people's climate march

Without a concerted effort to include more women in media portrayals of climate change, we fail to apply the lesson that inclusivity is an essential ingredient to winning the fight on climate action.
In terms of COP21, the ISIS bombings backfired and there was a boomerang effect. The sympathetic eyes of the entire world were on Paris, which gave an enormous and unprecedented media boost to the climate conference and treaty talks.
We must also ensure that there are low-cost training and continuing education opportunities for workers to transition from the fossil fuel industry into good, green-collar union jobs. We need a just and fair transition so that working people, their families and communities are protected and supported as we move toward a clean energy economy.
Environmental degradation is a root cause of migration to California from Central America. And immigrant communities are not protected from socioeconomic vulnerability or the impacts of climate change in the U.S.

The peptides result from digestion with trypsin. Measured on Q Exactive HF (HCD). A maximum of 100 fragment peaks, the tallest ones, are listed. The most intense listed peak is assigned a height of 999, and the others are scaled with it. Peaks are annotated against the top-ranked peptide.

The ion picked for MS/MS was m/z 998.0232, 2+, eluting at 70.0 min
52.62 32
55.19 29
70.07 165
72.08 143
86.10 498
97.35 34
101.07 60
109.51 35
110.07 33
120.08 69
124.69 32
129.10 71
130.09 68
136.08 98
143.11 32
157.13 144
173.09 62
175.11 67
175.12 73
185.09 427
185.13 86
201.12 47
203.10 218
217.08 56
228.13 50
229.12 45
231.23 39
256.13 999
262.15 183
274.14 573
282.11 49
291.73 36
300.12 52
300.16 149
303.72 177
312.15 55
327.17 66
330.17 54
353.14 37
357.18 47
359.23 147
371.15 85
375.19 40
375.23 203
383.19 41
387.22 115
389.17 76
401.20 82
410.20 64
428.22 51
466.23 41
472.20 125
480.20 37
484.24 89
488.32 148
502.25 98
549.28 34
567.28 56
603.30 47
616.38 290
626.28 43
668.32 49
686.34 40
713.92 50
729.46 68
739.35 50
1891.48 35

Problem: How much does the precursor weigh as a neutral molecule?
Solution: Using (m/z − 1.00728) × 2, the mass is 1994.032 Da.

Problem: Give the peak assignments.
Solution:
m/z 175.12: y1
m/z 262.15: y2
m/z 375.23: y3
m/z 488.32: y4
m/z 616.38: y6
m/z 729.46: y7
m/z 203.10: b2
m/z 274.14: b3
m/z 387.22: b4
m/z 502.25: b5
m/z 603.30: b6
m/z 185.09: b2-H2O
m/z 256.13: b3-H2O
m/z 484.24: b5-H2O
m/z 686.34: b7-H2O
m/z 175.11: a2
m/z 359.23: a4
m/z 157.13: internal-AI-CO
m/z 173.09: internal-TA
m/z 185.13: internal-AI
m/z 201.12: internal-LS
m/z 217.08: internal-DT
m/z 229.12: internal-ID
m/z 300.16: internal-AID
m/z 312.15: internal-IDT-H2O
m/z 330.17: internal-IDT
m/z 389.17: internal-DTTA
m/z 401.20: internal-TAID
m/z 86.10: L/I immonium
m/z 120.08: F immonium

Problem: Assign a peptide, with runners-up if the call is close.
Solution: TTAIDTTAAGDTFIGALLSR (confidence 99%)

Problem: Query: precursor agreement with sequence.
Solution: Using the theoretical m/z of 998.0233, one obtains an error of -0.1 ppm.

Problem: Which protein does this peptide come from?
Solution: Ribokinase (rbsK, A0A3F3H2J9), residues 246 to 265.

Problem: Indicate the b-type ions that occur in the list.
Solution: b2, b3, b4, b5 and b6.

We're not organizing another march in New York City this year. Setting aside Star Wars and the Godfather, sequels are rarely better, and successful social movements rarely use the same tactic over and over again. Instead, we're mobilizing this year in Paris and around the world.
The burning of fossil fuels has not only changed the way we live and work, it has also changed our planet, so we must now change once again the way we do business. The cost of not doing so is too high -- if we go on as we are, we jeopardize national and global security and economic prosperity.
The next decade is decisive because trajectory counts for so much; if we bend it now, we may slide the car to a halt with just the front tires hanging off the cliff. But if we sail on for a few more years, it's pretty clear we're fast and furiously going airborne -- that's what happens when, say, Arctic permafrost starts to melt in earnest, releasing clouds of methane.